American Studies program celebrates new Latinx Studies minor

Latinx Studies minor to return to U.Va. with new faculty members


According to the American Studies website, students must submit a declaration form in Monroe Hall to declare a minor in Latinx Studies. 

Daryn Govender | Cavalier Daily

The American Studies program is set to officially announce its new Latinx Studies minor at an upcoming celebration Oct. 30. After its proposal, the minor was passed through the Committee on Educational Policy and the Curriculum last Spring.

The Latinx Studies minor, which was accelerated by the arrival of College Dean Ian Baucom in 2014, is not the University’s first. 

“About five years ago, there had been a Latina/o Studies minor, but it went away after the College lost an essential faculty member who specialized in this area,” Director of American Studies and English Prof. Anna Brickhouse said in an email to The Cavalier Daily. “He had put together that iteration of the minor, a terrific one, but after he left there were not enough faculty to sustain the core courses.”

In order to obtain a minor in Latinx Studies, students are required to complete six courses for a summation of 18 total credit hours. 

“The overall idea is that students take at least two core courses primarily in Latinx Studies, one course in an adjacent field (e.g. Asian Pacific American Studies, African American Studies, Native American Studies) to add a comparative dimension, and then several elective courses,” Brickhouse said.

Carmen Lamas, an assistant professor of English and the American Studies, will be serving as one of the faculty advisors for the Latinx Studies minor.

“I’m very excited because it’s something that U.Va. needed, and it really adds to the intellectual mission of the University by including courses that speak specifically to the Latinx communities here in the U.S.,” Lamas said. “What’s really cool about the minor, and what I think is really important about it is that … We show the ties with the U.S. and Latin America, so it’s a very integrated approach.”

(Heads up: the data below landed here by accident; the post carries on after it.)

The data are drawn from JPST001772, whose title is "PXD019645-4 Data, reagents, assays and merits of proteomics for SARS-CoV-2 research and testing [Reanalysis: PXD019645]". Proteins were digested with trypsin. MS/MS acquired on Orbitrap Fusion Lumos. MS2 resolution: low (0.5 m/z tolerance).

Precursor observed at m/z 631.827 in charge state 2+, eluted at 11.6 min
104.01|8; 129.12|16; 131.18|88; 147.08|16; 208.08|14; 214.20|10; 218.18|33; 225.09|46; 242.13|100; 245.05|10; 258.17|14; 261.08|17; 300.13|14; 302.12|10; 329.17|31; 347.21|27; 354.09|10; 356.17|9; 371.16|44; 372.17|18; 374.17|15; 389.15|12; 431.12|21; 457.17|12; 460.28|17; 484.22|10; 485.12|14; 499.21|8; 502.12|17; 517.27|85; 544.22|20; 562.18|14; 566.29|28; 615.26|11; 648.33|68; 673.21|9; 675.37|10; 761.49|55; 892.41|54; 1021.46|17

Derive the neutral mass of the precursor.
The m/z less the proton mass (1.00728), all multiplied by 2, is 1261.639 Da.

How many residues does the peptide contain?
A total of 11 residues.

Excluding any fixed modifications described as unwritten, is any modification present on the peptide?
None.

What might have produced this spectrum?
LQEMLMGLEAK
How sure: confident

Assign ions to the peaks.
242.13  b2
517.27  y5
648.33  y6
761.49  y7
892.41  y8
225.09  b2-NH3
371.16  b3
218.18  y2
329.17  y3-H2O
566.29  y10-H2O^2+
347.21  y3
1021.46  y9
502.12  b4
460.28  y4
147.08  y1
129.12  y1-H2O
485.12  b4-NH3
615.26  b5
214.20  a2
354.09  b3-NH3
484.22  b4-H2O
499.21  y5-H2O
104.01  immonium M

Lamas said students who take courses within the minor will read literature that speaks to Latin American culture, but is written in the context of the United States.

“It brings together history, cultural manifestations, literary studies,” Lamas said. “It’s really good for students to just see these interactions.”

Lamas said many students have already expressed interest in the minor, but “one of the concerns was language.” Lamas wants students to know that they do not need to understand the Spanish language to declare a minor in Latinx Studies.

While the Latinx Studies minor is not new to the University, Lamas expressed her gratitude to Baucom for being “instrumental in working with the College to hire scholars that teach the Latinx experience.”

“For Latino students, and also the many students who are interested in the Latinx experience, it provides something that has been missing since that minor was not continued,” Lamas said. “It is a part of American history and, as you know, it is very important to us at present not just because of DACA and not just because of the continued reference to the wall but because of the ... Latino community that is in the United States.”

The new Latinx Studies minor has also been supported by members of the Latinx Student Alliance. LSA President Raquel Talbott, a fourth-year College student, said the minor is “a great achievement for our community.”

“Since we make up six percent of the U.Va. community, this is just a great way for us to spread more awareness of who we are, as well as contributions,” Talbott said. “I think it’s a great step for the U.Va. academics to be more inclusive to different identities and just to know kind of more the history of a group that has been largely marginalized and pushed to the periphery.”

Talbott is confident that the new minor will change the way students view Latinx Studies at the University.

“It definitely legitimizes the study, it definitely gives it some prestige,” Talbott said. “I think on Grounds, people will want to learn about it, not just people in the Latinx community, but hopefully, people who don’t identify as Latinx will want to learn more about it and just learn the history and the literature and the culture.”

“We are really, really happy,” Talbott added. “And me as a fourth-year, I’m so sad that I didn’t have the opportunity to take it my first year.”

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